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Jason King Part I: The State of the Sydney Food Scene

5 May, 2020

Jason King is a long-time movie buff. 23 years as a projectionist is a career consistent with a man whose most enduring love is that for film. For Jason, the lines between his passions and gainful employment have never been blurry, but entirely absent. For this reason, it is unsurprising that what started, 6 years ago, as hobbyist food reviewing and photo-taking, is today his primary income-source. “I am a food photographer, food social media manager, content creator and restaurant reviewer. Sydney food is my life.”

The last half decade has been a time of evolution and reshaping for the Sydney food scene. Sydney’s food culture is an infinitely shifting form, and as it has grown and developed, so has Jason, and more so with it, and as part of it, as opposed to alongside it. For this reason, his position is prime to provide some rare appreciation and insight into where our city’s dining scene has been, its current state and where we can expect it to go.


Where have we come from?

When asked about what he believes has changed most significantly within Sydney’s dining scene, during his time of transition from recreational to professional food photography, Jason alludes to the heightened expectations Sydneysiders have regarding their cities hospitality industry. “People are steering away from the fast food they previously ate, and the burger scene has slowed – people still want them, but they want better quality burgers”. The truth of this is reinforced by the number of restaurant and café closures, of which there is an over-representation of burger outlets. Sydney’s love affair with American style burgers is stronger than ever, but we have more so adopted the concepts and themes than the execution. Ice-berg lettuce, tomato sauce and thick patties have fallen out of favour. Potato rolls, smashed patties, LA style wrapping and bold branding are hallmarks of the American cheeseburger, but Sydney’s adoption of these characteristics are more tributary than practical. What costs $2.40 stateside at In-N-Out is likely to well exceed $10 at a Sydney outlet, because Sydney’s expectation is for what Jason calls “premium burgers”, meaning quality grass-fed beef and a certain level of expertise at the hot plate.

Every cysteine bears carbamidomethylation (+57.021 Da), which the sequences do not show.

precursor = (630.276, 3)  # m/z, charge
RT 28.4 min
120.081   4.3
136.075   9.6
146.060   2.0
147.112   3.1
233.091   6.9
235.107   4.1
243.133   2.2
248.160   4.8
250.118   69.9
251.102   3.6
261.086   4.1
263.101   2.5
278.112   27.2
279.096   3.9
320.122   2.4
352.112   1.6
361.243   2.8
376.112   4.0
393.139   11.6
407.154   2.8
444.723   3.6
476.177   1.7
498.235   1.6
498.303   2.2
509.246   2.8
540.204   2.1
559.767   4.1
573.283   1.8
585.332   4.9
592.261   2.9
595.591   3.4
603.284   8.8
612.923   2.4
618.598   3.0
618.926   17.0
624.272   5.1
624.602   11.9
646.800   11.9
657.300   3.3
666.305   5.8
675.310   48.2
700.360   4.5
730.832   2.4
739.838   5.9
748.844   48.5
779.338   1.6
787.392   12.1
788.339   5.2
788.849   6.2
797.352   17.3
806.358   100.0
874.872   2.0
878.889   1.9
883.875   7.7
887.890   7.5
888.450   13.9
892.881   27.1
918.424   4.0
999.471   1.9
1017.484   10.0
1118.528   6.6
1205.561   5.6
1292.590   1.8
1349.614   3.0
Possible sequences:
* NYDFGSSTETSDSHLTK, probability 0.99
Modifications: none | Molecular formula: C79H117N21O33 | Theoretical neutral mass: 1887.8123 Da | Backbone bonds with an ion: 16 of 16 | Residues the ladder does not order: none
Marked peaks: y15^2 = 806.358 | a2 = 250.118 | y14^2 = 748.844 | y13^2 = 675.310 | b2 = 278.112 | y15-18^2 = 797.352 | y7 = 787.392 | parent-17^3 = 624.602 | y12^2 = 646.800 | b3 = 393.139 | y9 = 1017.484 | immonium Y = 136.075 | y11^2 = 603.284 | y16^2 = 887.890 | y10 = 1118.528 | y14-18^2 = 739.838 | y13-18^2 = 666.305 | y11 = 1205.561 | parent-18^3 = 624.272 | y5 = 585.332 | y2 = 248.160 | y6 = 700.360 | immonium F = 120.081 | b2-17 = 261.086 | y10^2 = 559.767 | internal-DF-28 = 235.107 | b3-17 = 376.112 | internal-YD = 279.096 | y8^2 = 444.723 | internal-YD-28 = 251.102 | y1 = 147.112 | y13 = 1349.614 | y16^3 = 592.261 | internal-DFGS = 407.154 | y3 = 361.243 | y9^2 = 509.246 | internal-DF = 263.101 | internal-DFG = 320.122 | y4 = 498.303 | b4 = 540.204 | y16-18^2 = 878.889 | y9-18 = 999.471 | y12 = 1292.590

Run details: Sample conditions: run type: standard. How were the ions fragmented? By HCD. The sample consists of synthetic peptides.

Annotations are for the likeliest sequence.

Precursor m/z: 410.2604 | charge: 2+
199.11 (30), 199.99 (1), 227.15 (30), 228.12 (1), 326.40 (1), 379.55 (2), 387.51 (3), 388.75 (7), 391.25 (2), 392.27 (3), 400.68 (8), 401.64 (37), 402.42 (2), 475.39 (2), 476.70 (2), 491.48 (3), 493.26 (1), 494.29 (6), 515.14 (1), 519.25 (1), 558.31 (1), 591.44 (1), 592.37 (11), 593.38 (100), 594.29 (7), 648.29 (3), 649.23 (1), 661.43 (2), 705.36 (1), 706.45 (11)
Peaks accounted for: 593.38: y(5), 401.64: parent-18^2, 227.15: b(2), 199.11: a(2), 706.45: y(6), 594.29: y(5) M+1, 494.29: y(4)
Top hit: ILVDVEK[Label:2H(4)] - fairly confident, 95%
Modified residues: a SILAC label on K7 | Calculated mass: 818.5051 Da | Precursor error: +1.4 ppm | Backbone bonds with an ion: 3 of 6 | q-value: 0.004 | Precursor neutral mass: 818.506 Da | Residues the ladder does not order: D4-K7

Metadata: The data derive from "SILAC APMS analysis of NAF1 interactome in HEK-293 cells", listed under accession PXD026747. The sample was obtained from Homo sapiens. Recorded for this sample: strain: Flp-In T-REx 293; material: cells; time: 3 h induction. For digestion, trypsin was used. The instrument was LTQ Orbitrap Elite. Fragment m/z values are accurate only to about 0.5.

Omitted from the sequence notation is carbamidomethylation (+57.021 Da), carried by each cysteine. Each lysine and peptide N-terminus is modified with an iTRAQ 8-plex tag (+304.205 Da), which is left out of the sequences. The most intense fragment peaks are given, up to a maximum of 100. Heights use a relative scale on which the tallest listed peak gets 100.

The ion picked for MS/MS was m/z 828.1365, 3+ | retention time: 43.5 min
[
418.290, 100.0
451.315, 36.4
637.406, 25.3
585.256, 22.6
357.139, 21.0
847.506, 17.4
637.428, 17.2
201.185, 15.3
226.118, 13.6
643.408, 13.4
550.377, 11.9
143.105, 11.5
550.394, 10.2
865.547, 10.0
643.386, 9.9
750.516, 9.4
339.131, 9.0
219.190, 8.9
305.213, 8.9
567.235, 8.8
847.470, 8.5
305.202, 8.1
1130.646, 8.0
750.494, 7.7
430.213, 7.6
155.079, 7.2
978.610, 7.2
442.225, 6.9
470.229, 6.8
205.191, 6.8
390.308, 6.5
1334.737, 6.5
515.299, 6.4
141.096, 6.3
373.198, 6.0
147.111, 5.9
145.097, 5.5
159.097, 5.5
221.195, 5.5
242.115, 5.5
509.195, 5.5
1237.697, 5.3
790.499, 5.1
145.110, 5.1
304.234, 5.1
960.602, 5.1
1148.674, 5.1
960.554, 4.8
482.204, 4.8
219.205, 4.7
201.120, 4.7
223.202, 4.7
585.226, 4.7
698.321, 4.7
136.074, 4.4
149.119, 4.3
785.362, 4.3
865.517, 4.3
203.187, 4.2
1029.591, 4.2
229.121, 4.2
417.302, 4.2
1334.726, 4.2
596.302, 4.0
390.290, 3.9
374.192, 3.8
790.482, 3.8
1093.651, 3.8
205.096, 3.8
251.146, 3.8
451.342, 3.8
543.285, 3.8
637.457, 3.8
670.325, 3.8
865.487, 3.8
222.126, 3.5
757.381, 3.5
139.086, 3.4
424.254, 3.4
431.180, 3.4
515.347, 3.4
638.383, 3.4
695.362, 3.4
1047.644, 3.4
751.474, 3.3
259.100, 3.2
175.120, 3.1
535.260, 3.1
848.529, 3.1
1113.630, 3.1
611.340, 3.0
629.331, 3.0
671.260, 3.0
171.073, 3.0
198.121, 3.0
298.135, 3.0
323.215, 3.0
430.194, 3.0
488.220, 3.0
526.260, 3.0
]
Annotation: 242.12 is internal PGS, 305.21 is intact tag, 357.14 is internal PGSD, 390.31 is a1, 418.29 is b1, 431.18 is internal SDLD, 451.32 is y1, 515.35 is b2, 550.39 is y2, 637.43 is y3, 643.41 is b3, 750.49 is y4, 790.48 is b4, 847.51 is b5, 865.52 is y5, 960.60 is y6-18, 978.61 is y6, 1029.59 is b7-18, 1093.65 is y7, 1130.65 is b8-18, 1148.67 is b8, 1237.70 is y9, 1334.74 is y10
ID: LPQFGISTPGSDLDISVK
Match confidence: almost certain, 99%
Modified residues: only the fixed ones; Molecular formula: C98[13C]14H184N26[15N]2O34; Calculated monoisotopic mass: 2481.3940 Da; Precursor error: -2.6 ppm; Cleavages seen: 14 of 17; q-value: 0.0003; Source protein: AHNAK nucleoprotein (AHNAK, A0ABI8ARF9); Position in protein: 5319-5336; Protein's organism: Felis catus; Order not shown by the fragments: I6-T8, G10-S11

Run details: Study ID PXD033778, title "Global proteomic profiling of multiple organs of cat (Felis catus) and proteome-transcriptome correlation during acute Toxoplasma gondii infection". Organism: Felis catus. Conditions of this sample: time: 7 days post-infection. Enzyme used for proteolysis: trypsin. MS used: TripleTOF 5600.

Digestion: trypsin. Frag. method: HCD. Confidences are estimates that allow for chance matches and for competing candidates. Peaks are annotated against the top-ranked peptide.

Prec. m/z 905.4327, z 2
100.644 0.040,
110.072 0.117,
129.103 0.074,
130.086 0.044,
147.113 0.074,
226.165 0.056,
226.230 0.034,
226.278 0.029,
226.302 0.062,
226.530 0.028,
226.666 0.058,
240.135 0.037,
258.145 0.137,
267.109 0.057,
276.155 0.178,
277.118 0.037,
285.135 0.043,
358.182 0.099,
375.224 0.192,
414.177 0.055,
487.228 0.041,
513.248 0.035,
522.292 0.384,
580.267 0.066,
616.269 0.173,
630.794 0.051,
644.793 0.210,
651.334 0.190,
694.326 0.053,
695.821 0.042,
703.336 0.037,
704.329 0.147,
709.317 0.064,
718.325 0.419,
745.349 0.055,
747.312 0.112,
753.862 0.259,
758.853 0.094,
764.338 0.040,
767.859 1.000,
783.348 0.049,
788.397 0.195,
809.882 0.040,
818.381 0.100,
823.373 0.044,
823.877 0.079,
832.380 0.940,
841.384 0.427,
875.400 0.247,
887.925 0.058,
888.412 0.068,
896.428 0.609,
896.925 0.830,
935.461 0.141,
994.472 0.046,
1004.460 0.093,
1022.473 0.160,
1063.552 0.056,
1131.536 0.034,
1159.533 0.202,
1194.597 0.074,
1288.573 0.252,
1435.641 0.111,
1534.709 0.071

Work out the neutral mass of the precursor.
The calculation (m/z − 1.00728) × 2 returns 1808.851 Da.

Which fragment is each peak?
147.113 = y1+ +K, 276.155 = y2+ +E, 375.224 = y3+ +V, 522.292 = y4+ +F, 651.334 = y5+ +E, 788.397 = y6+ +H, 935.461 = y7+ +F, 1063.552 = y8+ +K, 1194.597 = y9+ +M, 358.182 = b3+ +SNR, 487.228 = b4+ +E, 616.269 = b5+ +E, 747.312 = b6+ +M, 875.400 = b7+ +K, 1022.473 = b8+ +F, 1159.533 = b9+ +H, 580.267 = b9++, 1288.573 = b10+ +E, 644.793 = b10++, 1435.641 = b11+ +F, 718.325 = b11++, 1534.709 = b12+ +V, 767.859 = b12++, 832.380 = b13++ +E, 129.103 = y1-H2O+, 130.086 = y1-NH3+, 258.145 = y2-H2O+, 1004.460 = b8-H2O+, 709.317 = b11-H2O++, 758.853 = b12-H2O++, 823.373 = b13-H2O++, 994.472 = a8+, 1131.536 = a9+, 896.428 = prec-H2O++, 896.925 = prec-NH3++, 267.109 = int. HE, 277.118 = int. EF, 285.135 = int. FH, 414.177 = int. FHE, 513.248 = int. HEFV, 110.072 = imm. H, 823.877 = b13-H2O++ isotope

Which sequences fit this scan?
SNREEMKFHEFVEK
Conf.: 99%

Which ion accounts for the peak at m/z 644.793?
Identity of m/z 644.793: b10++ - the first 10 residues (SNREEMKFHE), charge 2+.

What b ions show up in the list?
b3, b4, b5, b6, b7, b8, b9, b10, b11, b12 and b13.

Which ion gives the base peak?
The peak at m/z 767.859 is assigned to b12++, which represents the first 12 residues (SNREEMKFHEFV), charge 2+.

The current which underpins Sydneysider's shifting attitude towards burgers is probably a subset of something bigger, which Jason summarises succinctly as “people in Sydney want better food”. Location, food quality, service and individuality are no longer factors which in isolation will ensure longevity in an industry which has never been so competitive. But this is very much territory charted by our Southern neighbour. Sydney, from a foodie’s perspective trails Melbourne in many ways, “it [Sydney] is younger. The Melbourne food scene feels like it has been around a lot longer and is more established. Melbourne does precincts better than us, but the food in Sydney is good when you know where to look.” At the top-end, Melbourne and Sydney have a comparative quality, but Sydney’s dining perhaps lacks the density of such quality that comes with the incremental maturity.   

Where are we now?

Jason was asked ‘What do you love about Sydney food culture?’, and in many ways his answer addresses the strengths of the city’s dining, and therefore the current state of play, or the ‘where are we now?’ His answer, “the amount of diversity there is with Sydney food. Sometimes, I can go an entire week without eating the same cuisines.” Sydney is undoubtedly spoilt for choice when it comes to international cuisine. The CBDs Asian eateries, and the West’s Middle Eastern restaurants offer unadulterated authenticity, with many owned and operated by families whose members were born in the home nation of the respective cuisine. However, the multiplicity of benefit is realised when our diversity becomes a contributory influence to established practice. In short, fusion. For example, many of Sydney’s most adorable Eggs Benedict and French Toast-serving cafes are grounded by traditional Middle-Eastern flavourings. Fusion often represents the birth of the unique. “Good Sydney food and a good Sydney food experience means not just exceptional food but unique food. You can have a million curries at an Indian restaurant, but when you hear they have a Balmain Bug curry you are going to order it.”

Where are we going?

Rating platforms and social media have a powerful hold on Sydney eateries and it is hard to think this will be any less-so five years from now. One only need spend a minute amount of time on Zomato or Google Reviews to notice the favourability of reviewers more-often hinges on service or ‘experience’ related factors, over that of taste. The emphasis of the future is undoubtedly “exceptional service, from the second you make contact to the point of departure. The wait-staff should know every dish and be able to make informed recommendations.”

When addressing the question of “where are we going”, it would be wasteful to not take Jason’s perspective, and address the subjective ‘where should be going’, rephrased as ‘what are we currently missing?’ Jason cites Jamaican, African and ‘Deep South’ American cuisine as being under-represented in Sydney’s eateries. “I could kill for a good Gumbo or Jerk Chicken. Sydney also needs a Lobster Roll and New Orleans style restaurant. Anyone who opens those would have my business.”

This Part One of a two-part feature on food photographer Jason King. In Part Two (read here), we quiz Jason on his most-adored dining areas of Sydney, as well as his ultimate day of eating in the city of Sydney.

Jason King Food Photography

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